By LORRAINE V. MURRAY, Commentary | Published February 20, 2020
A hawk raced through the sky, pursued by clusters of screeching birds trying to scare him out of their territory. Hundreds of red-winged blackbirds chattered from the treetops, perhaps sharing travel plans for their journey south.
It was just an ordinary day in a neighborhood usually busy with cars heading toward Emory University. But each morning there’s a lull in the traffic and an opportunity for a peaceful walk.
And that day, on my three-mile trek, I encountered an abundant array of the wonders of God’s creation.
I noticed with some humor that a redbud tree in full bloom had arrived early to the spring party. There were also Lenten roses in faded shades of pink bowing to battalions of proud daffodils.
Stopping by the creek, I saw the water hurrying over big rocks, on its way to keep an appointment with the river. The oaks, their trunks gnarled and knotted, watched me warily as I entered their territory and I half expected them to deliver a message.
As I walked, the words from Mass came to mind: “Holy, holy, holy Lord God of Hosts, Heaven and earth are filled with your glory.”
How easy to believe the landscape of heaven will differ radically from earth, but in so doing, we may overlook the glories of our world.
Poet Gerard Manley Hopkins wrote, “The world is charged with the grandeur of God.” And despite human efforts to tame tangled vines and prune bedraggled branches, that grandeur shines forth endlessly. As he wrote, “There lives the dearest freshness deep down things.”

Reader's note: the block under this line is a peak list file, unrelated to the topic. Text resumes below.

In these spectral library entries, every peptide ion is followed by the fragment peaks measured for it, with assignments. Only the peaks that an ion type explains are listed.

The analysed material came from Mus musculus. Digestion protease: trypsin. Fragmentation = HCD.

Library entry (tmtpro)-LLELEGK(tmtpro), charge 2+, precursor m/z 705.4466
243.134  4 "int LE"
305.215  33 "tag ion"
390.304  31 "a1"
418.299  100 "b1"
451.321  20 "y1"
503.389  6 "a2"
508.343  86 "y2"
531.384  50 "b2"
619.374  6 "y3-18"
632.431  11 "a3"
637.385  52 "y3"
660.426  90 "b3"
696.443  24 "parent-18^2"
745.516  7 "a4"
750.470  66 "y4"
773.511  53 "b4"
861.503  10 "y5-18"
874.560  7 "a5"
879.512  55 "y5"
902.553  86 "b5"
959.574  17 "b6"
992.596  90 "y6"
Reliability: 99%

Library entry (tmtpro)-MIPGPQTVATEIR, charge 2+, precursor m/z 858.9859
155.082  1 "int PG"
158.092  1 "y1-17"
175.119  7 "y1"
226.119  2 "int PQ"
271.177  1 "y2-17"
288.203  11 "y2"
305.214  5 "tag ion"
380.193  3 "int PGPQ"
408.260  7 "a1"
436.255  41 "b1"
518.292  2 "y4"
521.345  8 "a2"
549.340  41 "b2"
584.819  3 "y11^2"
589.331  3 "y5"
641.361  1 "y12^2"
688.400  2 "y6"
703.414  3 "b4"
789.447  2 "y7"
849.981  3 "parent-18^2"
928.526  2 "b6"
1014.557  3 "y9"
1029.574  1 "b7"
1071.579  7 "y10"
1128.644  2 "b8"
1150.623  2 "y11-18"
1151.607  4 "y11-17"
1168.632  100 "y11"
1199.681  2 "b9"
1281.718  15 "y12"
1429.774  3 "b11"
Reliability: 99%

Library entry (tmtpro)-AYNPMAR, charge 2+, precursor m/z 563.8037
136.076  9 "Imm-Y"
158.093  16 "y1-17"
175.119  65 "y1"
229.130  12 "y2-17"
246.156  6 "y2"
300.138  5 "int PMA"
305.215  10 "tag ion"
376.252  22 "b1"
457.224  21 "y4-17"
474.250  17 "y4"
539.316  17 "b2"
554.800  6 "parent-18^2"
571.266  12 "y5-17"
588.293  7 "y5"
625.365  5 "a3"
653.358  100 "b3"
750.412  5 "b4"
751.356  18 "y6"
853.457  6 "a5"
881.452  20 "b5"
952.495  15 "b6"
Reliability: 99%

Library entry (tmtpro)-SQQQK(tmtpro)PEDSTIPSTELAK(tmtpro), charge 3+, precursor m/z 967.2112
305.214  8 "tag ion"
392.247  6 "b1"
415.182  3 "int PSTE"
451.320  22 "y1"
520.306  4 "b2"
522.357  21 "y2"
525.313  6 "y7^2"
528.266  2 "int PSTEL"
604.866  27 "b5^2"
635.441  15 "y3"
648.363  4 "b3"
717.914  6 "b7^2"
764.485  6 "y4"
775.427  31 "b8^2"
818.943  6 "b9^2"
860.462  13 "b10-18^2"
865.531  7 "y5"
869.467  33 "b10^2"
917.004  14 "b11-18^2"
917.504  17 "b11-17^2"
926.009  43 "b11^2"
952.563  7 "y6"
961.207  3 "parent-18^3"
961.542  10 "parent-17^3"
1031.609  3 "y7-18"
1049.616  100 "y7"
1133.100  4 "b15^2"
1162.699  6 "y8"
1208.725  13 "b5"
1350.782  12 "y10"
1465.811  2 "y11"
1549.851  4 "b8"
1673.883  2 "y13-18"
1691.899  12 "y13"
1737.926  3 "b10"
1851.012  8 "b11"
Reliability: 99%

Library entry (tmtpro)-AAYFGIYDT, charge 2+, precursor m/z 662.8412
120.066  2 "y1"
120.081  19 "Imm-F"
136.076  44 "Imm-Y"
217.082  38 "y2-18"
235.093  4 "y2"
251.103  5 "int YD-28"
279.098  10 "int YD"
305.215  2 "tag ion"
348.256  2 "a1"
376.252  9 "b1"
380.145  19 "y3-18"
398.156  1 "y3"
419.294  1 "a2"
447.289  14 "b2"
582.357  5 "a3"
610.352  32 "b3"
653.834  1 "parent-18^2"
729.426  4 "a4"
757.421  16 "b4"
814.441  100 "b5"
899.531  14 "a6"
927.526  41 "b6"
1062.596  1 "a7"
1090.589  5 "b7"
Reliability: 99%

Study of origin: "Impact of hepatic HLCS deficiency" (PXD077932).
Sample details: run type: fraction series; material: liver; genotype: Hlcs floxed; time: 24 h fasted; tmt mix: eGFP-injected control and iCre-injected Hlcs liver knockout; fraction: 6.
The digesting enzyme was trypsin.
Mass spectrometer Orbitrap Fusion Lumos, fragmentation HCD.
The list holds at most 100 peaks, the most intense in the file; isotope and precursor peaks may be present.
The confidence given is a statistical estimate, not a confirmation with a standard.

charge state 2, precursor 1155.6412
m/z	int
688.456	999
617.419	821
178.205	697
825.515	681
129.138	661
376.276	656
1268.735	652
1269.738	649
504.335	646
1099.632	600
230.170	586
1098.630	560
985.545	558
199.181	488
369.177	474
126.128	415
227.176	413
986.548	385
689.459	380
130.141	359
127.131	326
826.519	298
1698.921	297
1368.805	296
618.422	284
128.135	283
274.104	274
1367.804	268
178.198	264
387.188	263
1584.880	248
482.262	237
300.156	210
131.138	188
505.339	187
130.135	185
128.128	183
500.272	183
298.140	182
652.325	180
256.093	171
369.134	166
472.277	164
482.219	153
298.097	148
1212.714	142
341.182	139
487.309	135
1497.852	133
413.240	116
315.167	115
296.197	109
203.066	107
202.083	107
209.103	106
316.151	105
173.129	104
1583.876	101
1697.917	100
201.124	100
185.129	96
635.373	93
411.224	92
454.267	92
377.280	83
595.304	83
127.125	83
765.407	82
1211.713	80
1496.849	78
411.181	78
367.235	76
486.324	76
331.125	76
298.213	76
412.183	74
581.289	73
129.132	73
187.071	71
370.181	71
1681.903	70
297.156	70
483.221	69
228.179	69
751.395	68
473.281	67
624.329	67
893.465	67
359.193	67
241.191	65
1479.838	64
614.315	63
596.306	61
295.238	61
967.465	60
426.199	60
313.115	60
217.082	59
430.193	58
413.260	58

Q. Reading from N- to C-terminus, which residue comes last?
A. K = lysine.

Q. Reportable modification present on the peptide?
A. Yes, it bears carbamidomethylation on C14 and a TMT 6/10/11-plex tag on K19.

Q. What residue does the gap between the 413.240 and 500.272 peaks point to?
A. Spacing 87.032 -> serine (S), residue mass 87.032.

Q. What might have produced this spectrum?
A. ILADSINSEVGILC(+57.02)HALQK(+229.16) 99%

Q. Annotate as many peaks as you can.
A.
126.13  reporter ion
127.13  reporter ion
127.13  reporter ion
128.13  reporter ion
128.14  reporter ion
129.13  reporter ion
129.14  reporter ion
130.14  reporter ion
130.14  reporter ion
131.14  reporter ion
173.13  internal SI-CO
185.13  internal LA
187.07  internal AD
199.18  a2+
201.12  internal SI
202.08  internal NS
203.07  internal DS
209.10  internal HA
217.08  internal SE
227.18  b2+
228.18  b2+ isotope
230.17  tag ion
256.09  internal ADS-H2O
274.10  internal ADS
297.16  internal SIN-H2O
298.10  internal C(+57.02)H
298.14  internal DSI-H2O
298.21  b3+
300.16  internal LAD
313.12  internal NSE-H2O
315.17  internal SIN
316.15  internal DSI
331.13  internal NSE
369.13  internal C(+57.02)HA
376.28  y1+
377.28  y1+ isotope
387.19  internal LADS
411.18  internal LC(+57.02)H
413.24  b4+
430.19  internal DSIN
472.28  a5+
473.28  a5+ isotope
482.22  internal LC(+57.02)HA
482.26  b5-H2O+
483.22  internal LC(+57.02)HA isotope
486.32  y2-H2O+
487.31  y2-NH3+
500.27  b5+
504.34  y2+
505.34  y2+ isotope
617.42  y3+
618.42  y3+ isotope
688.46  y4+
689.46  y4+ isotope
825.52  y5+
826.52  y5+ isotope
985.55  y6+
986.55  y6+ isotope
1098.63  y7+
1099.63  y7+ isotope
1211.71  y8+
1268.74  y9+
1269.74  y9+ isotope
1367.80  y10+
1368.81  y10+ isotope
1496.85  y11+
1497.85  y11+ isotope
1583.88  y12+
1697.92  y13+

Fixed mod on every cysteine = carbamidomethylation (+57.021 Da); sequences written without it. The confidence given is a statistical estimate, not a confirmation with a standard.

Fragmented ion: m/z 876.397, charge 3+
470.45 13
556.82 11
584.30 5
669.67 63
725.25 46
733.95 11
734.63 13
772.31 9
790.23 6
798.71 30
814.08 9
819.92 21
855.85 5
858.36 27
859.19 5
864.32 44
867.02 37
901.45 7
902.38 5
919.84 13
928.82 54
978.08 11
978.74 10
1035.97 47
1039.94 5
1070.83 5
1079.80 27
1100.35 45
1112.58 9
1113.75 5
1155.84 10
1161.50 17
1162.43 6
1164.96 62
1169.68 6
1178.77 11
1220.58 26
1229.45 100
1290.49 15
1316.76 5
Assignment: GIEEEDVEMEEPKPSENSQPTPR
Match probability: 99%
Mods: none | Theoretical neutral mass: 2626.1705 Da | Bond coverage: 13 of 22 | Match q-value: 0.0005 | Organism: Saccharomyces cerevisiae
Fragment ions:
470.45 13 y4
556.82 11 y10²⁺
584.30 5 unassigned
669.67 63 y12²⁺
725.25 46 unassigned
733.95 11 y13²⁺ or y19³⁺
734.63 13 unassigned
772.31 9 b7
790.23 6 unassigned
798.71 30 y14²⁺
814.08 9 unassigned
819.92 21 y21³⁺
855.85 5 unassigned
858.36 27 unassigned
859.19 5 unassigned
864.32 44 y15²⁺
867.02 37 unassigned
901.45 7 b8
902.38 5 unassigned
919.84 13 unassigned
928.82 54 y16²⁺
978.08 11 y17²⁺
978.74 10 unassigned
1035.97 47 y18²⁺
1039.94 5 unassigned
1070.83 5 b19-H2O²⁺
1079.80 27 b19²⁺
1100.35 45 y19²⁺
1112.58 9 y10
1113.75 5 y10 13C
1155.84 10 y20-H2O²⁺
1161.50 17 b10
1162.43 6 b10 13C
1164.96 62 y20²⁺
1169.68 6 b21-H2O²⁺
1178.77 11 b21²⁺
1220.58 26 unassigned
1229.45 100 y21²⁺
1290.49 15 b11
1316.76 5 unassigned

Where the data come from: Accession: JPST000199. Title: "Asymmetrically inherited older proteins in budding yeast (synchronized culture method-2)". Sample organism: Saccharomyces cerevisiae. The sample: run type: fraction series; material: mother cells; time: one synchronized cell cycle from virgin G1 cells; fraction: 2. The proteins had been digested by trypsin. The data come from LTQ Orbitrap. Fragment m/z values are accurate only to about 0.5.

Birds sing, dogs bark, lions roar and crickets chirp. We may be mystified by what they’re saying, but Psalm 148 gives us insight.
“Praise him, sun and moon; give praise, all shining stars. Praise him, highest heavens, you waters above the heavens. You animals wild and tame, you creatures that crawl and fly. Let them all praise the Lord’s name.”
And why might animals sing and roar and chirp in praise of God? The psalm suggests it’s because of gratitude: “For the Lord commanded and they were created.”
How generous God has been with the creatures he’s given us. Really, what love there must be in a creator that sent us the dog as a friend. What humor in a creator who shaped the penguin, the hedgehog and the giraffe.
Every stripe on the zebra, every whisker on the tiger and every swirl on the butterfly reveal God’s artistry. Every song from the birds shows his generosity, since he could have created them without voices.
On that ordinary day, when I returned home from my walk, I was grateful for all I had seen. And later, when the curtain of night fell, the moon in full bloom graced the sky, beckoning like a Communion host, calling us to prayer.
St. Paul writes of the life to come: “Eye has not seen, nor ear heard, nor have entered into the heart of man the things which God has prepared for those who love him.”
What a lovely and enticing description of heaven St. Paul gives us! Let’s pray that here on earth, our eyes will also see, our ears will hear, and our hearts will embrace “the dearest freshness” of nature, which our loving God sends us as a foretaste of heaven.